Discussion Questions: After watching the video...
Discuss in pairs, in small groups, or as a class:
1. Both Ryan and SQ say that people unfairly judge them. Ryan says, “people become suspicious of
people who are into subcultures” and SQ says, “he’s got colored hair he’s into drugs-I already know that”. Why do you think Ryan and SQ say they have been unfairly judged? Do you agree or disagree that they have been unfairly judged? Why or why not?
2. Both SQ and Ryan’s mothers have opinions about the decisions that their sons have made. Ms. Brantley talks about the importance of boundaries for Ryan. Ms. Sunseri discusses how she lets SQ have as much freedom as possible. Explain how each can be correct in how they allow their sons to make decisions.
3. In the video we hear from SQ’s mother. What does she say about SQ’s hair? Is this a good approach for a parent to take? Why or why not?
4. Why is it necessary for parents to limit the decision-making freedom for their children? What advice could you offer to parents regarding how they should approach setting limits in decisions?
- Paper and writing utensils or devices with note taking software
- Prepare decisions for the Future handouts for each student (below)
- In a remote environment, meeting software will need to have “breakout room” and “raise hand” or similar functions enabled allowing for small group discussions and Decisions for the Future handouts (below) must be prepared to distribute to students and shared by email or chat function
- Decisions for the Future
1. Ask students several reflection questions such as:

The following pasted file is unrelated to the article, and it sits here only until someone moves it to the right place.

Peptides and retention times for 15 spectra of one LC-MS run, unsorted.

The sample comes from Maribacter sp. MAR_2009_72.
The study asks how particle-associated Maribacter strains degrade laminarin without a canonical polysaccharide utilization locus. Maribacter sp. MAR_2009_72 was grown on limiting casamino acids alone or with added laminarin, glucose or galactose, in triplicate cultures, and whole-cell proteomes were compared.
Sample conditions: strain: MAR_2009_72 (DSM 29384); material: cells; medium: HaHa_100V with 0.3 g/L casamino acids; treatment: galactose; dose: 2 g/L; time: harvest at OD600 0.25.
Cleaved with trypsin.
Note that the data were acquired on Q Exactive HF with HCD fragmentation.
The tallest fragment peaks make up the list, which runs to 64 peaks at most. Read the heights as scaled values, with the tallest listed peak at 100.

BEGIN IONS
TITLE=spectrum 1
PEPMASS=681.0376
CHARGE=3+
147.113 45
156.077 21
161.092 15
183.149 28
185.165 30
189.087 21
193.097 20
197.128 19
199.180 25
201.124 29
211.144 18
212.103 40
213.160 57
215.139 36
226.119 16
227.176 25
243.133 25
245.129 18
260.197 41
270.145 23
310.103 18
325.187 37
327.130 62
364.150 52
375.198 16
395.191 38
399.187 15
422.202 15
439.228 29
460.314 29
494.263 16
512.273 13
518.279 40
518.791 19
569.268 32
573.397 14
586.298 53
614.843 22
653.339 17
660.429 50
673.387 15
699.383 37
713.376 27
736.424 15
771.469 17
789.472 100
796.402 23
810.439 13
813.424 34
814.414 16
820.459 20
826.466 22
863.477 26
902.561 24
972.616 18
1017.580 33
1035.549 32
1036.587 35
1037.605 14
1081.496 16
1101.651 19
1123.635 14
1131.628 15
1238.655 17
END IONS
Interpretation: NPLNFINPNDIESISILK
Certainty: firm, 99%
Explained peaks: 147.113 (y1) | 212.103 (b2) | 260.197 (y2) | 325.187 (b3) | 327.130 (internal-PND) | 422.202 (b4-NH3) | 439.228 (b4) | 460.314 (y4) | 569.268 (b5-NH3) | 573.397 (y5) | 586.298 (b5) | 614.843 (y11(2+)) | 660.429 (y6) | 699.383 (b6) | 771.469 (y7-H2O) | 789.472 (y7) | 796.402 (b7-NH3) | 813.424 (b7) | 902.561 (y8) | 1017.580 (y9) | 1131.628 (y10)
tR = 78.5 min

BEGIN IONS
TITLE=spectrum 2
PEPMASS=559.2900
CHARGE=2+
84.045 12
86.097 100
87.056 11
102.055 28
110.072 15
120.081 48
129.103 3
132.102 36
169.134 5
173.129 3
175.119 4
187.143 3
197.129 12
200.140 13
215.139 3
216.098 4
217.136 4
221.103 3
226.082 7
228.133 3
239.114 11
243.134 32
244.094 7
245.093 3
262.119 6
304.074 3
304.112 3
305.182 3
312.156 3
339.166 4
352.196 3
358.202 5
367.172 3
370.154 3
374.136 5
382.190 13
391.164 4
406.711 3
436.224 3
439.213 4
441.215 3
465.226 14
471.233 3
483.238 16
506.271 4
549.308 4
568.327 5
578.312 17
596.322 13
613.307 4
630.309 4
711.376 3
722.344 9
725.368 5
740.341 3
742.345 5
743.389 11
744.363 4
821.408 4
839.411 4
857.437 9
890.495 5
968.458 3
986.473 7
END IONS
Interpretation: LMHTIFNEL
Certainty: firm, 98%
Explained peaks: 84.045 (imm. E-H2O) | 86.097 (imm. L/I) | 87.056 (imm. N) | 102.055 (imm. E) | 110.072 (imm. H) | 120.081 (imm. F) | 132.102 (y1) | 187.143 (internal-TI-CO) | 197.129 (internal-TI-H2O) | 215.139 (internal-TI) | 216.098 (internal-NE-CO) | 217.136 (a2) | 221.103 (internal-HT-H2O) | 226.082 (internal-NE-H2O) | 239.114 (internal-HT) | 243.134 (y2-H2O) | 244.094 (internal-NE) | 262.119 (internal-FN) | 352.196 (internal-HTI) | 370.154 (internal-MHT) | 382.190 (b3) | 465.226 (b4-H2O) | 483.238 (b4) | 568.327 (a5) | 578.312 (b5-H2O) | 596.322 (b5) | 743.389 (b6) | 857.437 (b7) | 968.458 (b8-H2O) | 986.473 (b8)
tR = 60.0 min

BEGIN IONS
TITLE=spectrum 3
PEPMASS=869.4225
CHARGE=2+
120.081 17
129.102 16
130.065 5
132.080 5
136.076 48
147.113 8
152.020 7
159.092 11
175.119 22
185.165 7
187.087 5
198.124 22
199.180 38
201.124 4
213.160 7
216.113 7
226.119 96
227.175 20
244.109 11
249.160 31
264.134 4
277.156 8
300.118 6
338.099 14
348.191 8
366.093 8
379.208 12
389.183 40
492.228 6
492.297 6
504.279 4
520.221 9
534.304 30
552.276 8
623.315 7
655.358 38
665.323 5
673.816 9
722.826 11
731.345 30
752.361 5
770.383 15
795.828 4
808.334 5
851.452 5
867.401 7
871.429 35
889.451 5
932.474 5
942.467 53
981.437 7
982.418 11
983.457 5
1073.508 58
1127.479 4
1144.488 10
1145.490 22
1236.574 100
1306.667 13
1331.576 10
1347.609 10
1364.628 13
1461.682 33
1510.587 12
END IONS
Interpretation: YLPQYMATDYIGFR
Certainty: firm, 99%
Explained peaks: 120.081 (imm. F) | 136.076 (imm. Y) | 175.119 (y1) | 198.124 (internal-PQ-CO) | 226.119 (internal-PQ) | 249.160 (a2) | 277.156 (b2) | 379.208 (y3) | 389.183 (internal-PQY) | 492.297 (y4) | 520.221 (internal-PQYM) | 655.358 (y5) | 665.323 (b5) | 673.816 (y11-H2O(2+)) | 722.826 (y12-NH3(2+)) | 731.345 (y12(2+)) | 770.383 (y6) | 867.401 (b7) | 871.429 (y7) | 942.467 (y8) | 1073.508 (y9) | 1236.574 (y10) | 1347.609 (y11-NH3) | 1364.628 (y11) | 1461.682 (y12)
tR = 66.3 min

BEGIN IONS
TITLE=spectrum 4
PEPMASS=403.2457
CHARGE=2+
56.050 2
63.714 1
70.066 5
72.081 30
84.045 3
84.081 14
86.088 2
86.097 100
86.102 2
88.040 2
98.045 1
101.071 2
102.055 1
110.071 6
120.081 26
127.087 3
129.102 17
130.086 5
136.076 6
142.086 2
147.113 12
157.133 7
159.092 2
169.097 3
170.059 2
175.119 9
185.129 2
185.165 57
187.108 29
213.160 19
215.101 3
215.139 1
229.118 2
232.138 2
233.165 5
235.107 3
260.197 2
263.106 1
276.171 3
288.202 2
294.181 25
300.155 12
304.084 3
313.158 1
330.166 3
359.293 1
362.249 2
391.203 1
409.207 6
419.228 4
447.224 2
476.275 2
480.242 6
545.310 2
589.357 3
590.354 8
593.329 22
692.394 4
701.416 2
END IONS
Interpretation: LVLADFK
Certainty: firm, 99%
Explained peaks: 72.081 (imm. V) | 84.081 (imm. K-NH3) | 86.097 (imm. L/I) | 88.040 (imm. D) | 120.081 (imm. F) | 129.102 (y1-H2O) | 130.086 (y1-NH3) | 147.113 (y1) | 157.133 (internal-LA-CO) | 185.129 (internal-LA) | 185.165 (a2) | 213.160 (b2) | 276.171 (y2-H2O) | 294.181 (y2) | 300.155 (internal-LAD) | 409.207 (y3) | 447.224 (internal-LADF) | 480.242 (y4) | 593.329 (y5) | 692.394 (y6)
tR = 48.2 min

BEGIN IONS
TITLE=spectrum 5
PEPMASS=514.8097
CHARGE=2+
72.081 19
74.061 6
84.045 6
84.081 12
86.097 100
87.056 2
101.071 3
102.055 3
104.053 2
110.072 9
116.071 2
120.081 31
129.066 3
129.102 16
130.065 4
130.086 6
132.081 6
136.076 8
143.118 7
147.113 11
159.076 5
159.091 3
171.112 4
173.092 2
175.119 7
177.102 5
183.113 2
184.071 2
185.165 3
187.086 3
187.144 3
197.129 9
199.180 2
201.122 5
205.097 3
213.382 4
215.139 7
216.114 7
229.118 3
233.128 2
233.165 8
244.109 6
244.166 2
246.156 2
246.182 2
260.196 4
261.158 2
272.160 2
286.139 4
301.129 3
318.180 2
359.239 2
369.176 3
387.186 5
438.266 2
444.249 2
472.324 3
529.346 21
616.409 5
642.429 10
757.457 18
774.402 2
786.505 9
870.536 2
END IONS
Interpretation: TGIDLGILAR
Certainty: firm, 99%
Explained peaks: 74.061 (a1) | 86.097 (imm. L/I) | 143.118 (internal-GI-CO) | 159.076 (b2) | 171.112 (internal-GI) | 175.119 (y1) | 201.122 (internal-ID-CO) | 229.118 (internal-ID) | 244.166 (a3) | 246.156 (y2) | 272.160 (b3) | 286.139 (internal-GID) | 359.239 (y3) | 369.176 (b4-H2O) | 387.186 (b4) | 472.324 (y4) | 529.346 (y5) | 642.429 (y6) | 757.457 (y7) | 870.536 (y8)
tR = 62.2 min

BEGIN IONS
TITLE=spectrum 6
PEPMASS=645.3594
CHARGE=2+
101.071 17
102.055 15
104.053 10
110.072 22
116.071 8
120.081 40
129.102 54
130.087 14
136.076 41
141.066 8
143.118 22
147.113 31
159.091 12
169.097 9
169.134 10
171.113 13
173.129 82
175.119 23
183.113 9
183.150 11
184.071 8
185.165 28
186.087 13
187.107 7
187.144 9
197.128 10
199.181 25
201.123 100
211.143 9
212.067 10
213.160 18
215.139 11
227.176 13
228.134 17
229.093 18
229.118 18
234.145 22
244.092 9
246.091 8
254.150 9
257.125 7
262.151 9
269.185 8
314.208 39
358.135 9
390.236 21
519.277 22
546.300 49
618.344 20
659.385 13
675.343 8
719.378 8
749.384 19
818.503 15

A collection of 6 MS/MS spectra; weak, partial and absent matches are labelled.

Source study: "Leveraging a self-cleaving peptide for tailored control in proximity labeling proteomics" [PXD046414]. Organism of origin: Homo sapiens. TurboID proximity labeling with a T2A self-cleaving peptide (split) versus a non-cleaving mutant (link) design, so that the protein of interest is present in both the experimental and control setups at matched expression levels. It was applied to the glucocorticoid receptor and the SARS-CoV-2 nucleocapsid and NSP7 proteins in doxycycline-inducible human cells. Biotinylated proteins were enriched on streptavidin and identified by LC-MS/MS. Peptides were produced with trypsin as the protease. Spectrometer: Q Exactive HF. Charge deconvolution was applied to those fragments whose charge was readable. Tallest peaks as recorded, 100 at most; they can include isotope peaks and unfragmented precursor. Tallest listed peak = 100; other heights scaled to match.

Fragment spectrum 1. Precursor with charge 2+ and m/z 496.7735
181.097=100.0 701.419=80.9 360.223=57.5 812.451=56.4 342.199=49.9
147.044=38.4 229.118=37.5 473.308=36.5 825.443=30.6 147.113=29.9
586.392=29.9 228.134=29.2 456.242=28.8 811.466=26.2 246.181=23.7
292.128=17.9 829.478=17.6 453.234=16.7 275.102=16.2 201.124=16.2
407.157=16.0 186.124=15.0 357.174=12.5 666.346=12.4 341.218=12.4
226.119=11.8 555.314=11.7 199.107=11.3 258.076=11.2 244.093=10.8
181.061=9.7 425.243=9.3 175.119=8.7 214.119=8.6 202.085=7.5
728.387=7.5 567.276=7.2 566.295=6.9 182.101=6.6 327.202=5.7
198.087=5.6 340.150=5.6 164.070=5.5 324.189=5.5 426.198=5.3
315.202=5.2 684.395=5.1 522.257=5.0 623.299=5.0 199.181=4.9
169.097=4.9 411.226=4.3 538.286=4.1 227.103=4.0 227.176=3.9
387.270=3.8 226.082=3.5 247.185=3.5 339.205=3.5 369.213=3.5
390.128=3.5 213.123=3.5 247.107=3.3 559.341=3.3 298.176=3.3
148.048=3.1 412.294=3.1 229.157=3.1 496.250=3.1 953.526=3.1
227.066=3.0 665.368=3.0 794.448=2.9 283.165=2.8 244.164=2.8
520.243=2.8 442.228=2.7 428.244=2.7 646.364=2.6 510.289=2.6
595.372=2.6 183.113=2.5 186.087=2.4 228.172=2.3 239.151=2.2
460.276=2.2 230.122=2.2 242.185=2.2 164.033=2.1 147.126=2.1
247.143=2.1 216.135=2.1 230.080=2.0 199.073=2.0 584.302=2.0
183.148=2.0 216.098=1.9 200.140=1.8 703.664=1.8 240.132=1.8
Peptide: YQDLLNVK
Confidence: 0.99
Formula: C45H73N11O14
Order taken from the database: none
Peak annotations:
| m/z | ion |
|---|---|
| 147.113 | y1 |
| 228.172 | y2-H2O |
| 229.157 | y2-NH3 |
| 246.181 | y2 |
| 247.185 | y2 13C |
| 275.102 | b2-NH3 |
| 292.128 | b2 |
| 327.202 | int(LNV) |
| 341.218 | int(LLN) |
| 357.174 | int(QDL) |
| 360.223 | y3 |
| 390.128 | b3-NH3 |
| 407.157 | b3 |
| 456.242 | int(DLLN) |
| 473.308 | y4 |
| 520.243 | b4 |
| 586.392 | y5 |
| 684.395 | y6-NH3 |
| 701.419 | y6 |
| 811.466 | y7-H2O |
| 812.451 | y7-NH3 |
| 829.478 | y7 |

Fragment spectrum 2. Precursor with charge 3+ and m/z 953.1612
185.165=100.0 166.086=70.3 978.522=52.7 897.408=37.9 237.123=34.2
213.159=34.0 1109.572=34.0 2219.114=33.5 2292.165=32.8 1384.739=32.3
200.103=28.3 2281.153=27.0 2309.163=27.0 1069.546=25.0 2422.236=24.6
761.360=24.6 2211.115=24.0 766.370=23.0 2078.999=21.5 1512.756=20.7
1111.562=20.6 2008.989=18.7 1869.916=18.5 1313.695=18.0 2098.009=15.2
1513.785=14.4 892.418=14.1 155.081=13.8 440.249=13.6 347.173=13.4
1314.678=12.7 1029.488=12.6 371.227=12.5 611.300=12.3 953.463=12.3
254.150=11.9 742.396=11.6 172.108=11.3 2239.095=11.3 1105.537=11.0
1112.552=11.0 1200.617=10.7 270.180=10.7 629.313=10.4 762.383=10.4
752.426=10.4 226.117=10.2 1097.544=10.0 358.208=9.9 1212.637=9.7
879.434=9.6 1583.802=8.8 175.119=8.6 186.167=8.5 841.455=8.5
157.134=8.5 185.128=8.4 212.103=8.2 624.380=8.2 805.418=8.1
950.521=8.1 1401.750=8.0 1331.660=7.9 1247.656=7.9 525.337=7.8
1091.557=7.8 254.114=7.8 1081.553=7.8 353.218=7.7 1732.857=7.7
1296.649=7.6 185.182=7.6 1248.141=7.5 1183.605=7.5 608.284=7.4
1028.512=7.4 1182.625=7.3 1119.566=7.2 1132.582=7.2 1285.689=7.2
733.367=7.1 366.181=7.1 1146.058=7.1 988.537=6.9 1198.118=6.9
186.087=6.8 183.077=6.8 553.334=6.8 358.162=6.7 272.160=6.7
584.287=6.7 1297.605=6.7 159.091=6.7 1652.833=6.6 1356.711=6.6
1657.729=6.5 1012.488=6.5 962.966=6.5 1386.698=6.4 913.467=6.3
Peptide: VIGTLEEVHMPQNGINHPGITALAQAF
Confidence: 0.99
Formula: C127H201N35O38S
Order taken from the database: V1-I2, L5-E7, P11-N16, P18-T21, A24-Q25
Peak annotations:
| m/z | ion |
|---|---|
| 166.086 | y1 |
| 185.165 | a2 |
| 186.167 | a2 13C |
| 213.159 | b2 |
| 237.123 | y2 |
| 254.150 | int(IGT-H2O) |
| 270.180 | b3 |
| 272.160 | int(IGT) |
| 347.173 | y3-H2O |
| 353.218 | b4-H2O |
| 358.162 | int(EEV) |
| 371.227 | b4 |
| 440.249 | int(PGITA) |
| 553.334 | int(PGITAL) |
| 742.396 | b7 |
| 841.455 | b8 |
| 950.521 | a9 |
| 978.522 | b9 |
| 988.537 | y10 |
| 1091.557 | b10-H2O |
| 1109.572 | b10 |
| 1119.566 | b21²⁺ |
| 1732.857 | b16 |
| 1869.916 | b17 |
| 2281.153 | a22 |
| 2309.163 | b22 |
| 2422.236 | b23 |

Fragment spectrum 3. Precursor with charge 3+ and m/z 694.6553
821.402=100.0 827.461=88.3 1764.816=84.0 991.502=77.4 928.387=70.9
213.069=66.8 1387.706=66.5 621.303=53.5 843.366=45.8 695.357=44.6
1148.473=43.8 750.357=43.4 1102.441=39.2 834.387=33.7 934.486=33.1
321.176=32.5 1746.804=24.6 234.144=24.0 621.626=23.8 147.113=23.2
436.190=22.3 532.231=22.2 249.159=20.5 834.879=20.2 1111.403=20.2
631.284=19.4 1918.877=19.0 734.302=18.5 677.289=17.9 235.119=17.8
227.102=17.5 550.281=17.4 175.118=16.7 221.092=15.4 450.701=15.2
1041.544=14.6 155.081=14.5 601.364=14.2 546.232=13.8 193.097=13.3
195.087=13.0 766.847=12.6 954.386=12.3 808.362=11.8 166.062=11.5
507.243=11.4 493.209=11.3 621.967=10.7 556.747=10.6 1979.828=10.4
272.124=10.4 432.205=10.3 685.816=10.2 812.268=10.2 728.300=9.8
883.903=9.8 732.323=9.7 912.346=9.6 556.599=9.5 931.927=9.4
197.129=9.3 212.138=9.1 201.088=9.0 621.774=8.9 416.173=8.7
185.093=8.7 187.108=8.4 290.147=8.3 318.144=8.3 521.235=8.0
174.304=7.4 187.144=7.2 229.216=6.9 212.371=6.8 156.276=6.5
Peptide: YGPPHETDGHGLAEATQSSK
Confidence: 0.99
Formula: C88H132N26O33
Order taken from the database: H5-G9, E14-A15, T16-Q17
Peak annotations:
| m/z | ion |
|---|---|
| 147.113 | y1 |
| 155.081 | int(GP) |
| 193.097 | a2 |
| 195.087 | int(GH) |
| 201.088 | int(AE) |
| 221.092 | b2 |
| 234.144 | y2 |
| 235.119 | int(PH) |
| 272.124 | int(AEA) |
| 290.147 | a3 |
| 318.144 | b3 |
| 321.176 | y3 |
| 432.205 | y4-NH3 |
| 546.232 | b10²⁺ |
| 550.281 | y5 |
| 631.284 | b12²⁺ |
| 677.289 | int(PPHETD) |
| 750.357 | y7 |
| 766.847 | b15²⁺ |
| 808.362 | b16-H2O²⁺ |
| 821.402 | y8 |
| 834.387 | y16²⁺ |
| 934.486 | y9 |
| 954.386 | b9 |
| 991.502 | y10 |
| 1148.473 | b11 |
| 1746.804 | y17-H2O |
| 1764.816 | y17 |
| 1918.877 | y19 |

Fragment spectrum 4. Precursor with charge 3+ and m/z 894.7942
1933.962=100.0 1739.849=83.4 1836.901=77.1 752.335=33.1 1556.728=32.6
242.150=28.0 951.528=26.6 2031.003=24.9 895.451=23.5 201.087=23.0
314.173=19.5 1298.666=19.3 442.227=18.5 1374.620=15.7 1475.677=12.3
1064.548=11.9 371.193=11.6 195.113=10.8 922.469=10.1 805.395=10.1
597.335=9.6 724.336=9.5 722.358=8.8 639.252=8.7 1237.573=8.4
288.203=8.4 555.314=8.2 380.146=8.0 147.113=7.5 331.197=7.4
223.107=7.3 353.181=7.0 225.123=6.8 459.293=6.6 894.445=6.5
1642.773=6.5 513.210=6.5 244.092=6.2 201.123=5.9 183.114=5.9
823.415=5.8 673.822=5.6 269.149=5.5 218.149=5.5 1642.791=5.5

What are some decisions you have made today?
What types of decisions should middle school aged student be allowed to make? Not allowed to make?
Describe why you think as you do
2. Using your knowledge of students split students into groups of 2, 3, or 4.
Ask students to brainstorm decisions that are typically made in their lives and place them in one of the two columns on the Decisions for the Future sheet provided. Ask students to come up with things that are more important than daily decisions like whether to eat a meal or come to school, instead focusing on decisions that are more important such as choosing a hairstyle or choosing to do things without parental supervision. Groups should also come up with an age when they should be able to make the decisions that they cannot make now on their own currently.
3. Once students have developed their lists, ask each group to narrow down to the most important decision in each column.
4. For the decision from the “Decisions I get to make” column ask each group to share out the reason why they have the freedom to make that decision.
5. For the decision from the “Decisions others make for me” column have students think about when and why they are not allowed to make that particular decision. Ask student groups to write down an argument for how to ask the appropriate person (such as parents) to be able to make the particular decision.
6. Have each group share out their thoughts and plans for discussing how to ask for greater freedom to make a decision from the list. Each group should give an age when it is appropriate to for teenagers to be allowed to make that particular decision.
7. In a whole-class discussion, ask students to reflect on the exercise that they just completed: How do our personal experiences shape our perspective on events and ideas? How can the same situation be so different from other people’s perspectives?
- Why are there limits on the types of decisions teenagers can make?
- What are some decisions that are reasonable to not allow teens to make?
- What are some decisions that teenagers typically are not allowed to make but should be allowed to make for themselves.